Malicious prosecution: A useful weapon in the armoury

Malicious prosecution: A useful weapon in the armoury


Alec Samuels discusses the extension of the tort of malicious prosecution to civil, as well as criminal proceedings, in Willers

The situation is well known to many defendants and their solicitors. The civil action is withdrawn or discontinued

or successfully defeated, with costs. The defendants and

their solicitors feel that the case should never have been brought, they have suffered grievously, and they should have a remedy. They have a remedy: the tort of malicious prosecution of civil (as well as criminal) proceedings, as set out by Lord Toulson in Willers v Joyce [2016] UKSC 43.

The claimant must prove

that the defendant had no reasonable ground, cause, or justification for bringing the case, was aware of this fatal

flaw, and acted out of malice. The defendant must have acted in bad faith. The defendant must have known that his claim was untruthful and false, there was no honest belief, and he knew that his claim was vindictive, utterly without merit. More

than vexatious, the claim was

an abuse of the process of the court. The malicious defendant knew that the claimant, the victim in the earlier malicious civil proceedings, would suffer injury, damage, or harm.

The defendant was guilty of pursuing a campaign to do harm to the victim, and alas

he did so.

Injury or damageThe claimant could have suffered injury or damage arising from the earlier civil proceedings in

a variety of ways. For example, the adverse publicity could

have been widespread, so that the claimant suffered loss of reputation, distress, humiliation, damage to health, loss of public office, loss of employment, loss of earnings, or loss of prospects for the future. He may even have suffered arrest, loss of liberty, and imprisonment; abuse and assault by third parties; or loss

of property.

The fact that the claimant won the malicious case and triumphantly defended himself against all the false claims

made against him, may not be sufficient remedy. The damage was done. The public remember the false accusations, but do not remember, even if they come to know, the truthful vindications and exonerations.

Further, although the claimant may have won the malicious case brought by the malicious party, and recovered costs, life and litigation being what they are, he may still have suffered a sizeable gap between the costs awarded and the actual costs.

JustificationThe justifications for the existence of the tort of malicious prosecution of civil proceedings are clear enough:

  • The defendant deliberately injured, damaged, or harmed the claimant and justice calls for a remedy;

  • The defendant should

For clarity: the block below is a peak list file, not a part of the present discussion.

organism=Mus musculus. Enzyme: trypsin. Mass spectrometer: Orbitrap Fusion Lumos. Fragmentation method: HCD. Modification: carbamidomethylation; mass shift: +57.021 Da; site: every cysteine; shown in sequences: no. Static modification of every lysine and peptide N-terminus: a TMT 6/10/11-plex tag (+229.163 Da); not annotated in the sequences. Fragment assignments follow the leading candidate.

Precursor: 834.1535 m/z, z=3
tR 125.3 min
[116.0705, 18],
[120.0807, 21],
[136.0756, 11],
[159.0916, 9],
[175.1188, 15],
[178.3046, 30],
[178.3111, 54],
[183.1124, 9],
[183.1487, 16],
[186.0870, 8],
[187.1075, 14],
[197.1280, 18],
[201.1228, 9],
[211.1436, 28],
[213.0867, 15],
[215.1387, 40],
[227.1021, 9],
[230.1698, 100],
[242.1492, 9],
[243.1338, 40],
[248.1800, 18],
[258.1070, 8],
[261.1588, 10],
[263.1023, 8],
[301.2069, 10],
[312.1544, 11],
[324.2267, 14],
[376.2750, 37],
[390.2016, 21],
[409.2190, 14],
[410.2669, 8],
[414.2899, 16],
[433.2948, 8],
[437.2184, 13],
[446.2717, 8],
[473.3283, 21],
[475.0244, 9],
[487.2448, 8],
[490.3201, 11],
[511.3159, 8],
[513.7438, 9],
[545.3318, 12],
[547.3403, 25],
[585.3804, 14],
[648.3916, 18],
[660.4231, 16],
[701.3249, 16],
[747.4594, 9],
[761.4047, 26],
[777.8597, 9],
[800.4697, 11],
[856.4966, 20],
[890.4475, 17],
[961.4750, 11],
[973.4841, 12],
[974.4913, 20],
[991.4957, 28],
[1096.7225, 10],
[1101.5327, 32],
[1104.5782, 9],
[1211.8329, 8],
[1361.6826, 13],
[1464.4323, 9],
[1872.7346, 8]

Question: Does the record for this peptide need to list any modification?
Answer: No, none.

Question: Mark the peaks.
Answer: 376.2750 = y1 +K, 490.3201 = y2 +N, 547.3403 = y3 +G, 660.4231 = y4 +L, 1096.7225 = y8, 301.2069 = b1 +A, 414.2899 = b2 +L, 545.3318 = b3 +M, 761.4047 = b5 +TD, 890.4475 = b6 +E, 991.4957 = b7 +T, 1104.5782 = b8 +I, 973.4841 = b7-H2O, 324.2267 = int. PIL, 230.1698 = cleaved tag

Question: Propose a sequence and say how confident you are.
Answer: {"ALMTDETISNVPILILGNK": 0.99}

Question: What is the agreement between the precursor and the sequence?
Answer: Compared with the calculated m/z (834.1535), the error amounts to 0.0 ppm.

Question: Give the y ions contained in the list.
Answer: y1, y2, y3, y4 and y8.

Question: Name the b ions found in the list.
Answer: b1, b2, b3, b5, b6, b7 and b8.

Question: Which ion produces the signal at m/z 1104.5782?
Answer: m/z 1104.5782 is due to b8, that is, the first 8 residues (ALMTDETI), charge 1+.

make good the harm they

    have caused;

  • The court cannot allow

    the abuse of process to

    go unpunished;

  • Abusers and potential abusers of the court system must be deterred from wrongdoing; and

  • Simply dismissing the earlier malicious civil proceedings, with costs, may not be a sufficient remedy in view

    of the serious and lasting harm still suffered by the innocent victim.

It is true that the claimant may have other remedies available, such as defamation, malicious falsehood, misfeasance in public office, civil conspiracy, breach of contract, breach

of employment law rights, or breach of commercial rights. However, such remedies may not cover the situation, and anyway the same wrongful acts by the defendant may properly constitute the basis for two or more legal remedies.

With restraint

However welcome the

existence of the tort of malicious prosecution of civil proceedings may be, it should not be embarked upon lightly.

All litigation carries risks.

Having at least fought off the malicious civil proceedings,

the traumatised victim may

not wish to pursue the matter further; he may feel relieved rather than vindictive.

As with much of the common law, the exact definition and extent of the tort may not

be too easy to ascertain and apply, expounded as it is in its resurrected form in the no doubt learned and lucid judgment of Lord Toulson.

Further, Willers was decided by a 5:4 majority in a nine-judge Supreme Court, a 'close-run thing' as the Duke of Wellington said of Waterloo.

However, where a claim does appear to have all the hallmarks of a false and malicious claim, which could seriously injure, damage, or harm a meritorious defendant, solicitors have a useful weapon in the armoury with which to defend their client and to urge restraint

upon the other side because

of potential consequences. SJ